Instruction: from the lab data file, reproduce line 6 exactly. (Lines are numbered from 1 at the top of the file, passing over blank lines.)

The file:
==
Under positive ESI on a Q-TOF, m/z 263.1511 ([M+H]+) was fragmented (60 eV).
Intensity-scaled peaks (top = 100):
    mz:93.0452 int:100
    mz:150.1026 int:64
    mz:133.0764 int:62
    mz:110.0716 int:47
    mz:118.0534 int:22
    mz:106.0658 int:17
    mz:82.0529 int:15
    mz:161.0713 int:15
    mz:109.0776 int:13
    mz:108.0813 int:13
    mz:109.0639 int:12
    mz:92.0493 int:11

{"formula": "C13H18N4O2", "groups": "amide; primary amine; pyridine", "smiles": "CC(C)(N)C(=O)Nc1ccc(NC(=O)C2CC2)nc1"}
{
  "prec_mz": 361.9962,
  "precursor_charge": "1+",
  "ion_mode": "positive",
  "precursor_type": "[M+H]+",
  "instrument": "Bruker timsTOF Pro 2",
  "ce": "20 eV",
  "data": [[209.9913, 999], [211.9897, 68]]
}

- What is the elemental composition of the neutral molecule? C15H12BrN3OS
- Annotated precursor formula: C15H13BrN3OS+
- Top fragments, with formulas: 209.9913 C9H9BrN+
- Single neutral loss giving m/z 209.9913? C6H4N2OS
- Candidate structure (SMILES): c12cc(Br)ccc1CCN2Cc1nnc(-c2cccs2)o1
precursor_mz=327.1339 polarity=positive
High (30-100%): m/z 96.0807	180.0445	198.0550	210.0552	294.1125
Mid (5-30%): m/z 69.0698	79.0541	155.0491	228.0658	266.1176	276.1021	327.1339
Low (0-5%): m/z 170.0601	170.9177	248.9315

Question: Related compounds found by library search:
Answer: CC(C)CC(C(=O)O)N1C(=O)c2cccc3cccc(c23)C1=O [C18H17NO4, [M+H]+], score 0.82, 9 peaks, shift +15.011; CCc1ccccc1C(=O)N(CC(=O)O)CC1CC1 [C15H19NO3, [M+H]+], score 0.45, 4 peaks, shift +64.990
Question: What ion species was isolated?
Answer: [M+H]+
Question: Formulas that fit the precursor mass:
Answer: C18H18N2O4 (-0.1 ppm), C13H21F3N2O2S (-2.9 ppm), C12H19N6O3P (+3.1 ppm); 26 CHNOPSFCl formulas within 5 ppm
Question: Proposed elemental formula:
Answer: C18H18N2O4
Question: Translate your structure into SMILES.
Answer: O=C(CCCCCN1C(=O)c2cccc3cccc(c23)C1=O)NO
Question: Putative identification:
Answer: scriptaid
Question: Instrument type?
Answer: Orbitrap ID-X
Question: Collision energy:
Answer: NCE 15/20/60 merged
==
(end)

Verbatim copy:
    mz:110.0716 int:47